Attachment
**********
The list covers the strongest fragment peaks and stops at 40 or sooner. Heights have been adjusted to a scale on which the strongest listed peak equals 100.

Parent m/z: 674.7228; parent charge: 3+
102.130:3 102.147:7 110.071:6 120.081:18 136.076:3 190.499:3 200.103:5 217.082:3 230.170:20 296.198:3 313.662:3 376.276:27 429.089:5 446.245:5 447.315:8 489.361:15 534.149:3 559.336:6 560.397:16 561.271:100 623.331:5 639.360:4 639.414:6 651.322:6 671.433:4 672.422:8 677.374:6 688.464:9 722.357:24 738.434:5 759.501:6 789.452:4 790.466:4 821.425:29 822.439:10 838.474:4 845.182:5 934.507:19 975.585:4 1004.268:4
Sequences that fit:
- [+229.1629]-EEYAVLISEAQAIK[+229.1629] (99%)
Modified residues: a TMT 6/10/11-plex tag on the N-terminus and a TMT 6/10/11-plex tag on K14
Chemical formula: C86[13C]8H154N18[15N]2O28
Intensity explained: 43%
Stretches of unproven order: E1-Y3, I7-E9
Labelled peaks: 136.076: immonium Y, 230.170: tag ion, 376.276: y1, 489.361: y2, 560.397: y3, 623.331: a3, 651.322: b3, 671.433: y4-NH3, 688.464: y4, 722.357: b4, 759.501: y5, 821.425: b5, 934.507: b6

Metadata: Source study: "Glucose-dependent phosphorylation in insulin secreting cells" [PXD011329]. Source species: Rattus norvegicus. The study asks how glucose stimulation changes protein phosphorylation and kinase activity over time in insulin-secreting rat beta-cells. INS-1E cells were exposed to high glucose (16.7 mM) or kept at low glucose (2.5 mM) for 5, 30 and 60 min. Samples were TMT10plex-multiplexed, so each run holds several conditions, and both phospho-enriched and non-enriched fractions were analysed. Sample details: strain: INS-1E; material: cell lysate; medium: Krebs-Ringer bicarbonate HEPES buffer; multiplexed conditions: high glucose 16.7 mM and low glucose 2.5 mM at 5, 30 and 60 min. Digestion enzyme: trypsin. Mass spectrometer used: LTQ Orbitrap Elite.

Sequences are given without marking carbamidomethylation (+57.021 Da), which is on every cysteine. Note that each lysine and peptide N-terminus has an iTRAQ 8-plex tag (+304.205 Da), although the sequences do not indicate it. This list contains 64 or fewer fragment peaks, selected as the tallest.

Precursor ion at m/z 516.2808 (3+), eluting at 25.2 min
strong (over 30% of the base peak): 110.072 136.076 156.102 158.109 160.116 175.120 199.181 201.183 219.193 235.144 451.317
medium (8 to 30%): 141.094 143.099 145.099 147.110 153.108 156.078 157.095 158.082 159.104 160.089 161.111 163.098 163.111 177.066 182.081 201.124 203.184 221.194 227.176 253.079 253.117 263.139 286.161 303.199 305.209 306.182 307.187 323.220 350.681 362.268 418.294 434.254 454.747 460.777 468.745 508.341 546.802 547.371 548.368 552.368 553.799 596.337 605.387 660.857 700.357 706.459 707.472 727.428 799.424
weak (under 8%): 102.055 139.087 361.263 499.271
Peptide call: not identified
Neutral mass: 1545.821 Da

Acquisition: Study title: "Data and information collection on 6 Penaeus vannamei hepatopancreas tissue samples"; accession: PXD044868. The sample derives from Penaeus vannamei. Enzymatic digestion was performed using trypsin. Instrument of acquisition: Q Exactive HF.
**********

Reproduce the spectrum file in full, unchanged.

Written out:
The list covers the strongest fragment peaks and stops at 40 or sooner. Heights have been adjusted to a scale on which the strongest listed peak equals 100.

Parent m/z: 674.7228; parent charge: 3+
102.130:3 102.147:7 110.071:6 120.081:18 136.076:3 190.499:3 200.103:5 217.082:3 230.170:20 296.198:3 313.662:3 376.276:27 429.089:5 446.245:5 447.315:8 489.361:15 534.149:3 559.336:6 560.397:16 561.271:100 623.331:5 639.360:4 639.414:6 651.322:6 671.433:4 672.422:8 677.374:6 688.464:9 722.357:24 738.434:5 759.501:6 789.452:4 790.466:4 821.425:29 822.439:10 838.474:4 845.182:5 934.507:19 975.585:4 1004.268:4
Sequences that fit:
- [+229.1629]-EEYAVLISEAQAIK[+229.1629] (99%)
Modified residues: a TMT 6/10/11-plex tag on the N-terminus and a TMT 6/10/11-plex tag on K14
Chemical formula: C86[13C]8H154N18[15N]2O28
Intensity explained: 43%
Stretches of unproven order: E1-Y3, I7-E9
Labelled peaks: 136.076: immonium Y, 230.170: tag ion, 376.276: y1, 489.361: y2, 560.397: y3, 623.331: a3, 651.322: b3, 671.433: y4-NH3, 688.464: y4, 722.357: b4, 759.501: y5, 821.425: b5, 934.507: b6

Metadata: Source study: "Glucose-dependent phosphorylation in insulin secreting cells" [PXD011329]. Source species: Rattus norvegicus. The study asks how glucose stimulation changes protein phosphorylation and kinase activity over time in insulin-secreting rat beta-cells. INS-1E cells were exposed to high glucose (16.7 mM) or kept at low glucose (2.5 mM) for 5, 30 and 60 min. Samples were TMT10plex-multiplexed, so each run holds several conditions, and both phospho-enriched and non-enriched fractions were analysed. Sample details: strain: INS-1E; material: cell lysate; medium: Krebs-Ringer bicarbonate HEPES buffer; multiplexed conditions: high glucose 16.7 mM and low glucose 2.5 mM at 5, 30 and 60 min. Digestion enzyme: trypsin. Mass spectrometer used: LTQ Orbitrap Elite.

Sequences are given without marking carbamidomethylation (+57.021 Da), which is on every cysteine. Note that each lysine and peptide N-terminus has an iTRAQ 8-plex tag (+304.205 Da), although the sequences do not indicate it. This list contains 64 or fewer fragment peaks, selected as the tallest.

Precursor ion at m/z 516.2808 (3+), eluting at 25.2 min
strong (over 30% of the base peak): 110.072 136.076 156.102 158.109 160.116 175.120 199.181 201.183 219.193 235.144 451.317
medium (8 to 30%): 141.094 143.099 145.099 147.110 153.108 156.078 157.095 158.082 159.104 160.089 161.111 163.098 163.111 177.066 182.081 201.124 203.184 221.194 227.176 253.079 253.117 263.139 286.161 303.199 305.209 306.182 307.187 323.220 350.681 362.268 418.294 434.254 454.747 460.777 468.745 508.341 546.802 547.371 548.368 552.368 553.799 596.337 605.387 660.857 700.357 706.459 707.472 727.428 799.424
weak (under 8%): 102.055 139.087 361.263 499.271
Peptide call: not identified
Neutral mass: 1545.821 Da

Acquisition: Study title: "Data and information collection on 6 Penaeus vannamei hepatopancreas tissue samples"; accession: PXD044868. The sample derives from Penaeus vannamei. Enzymatic digestion was performed using trypsin. Instrument of acquisition: Q Exactive HF.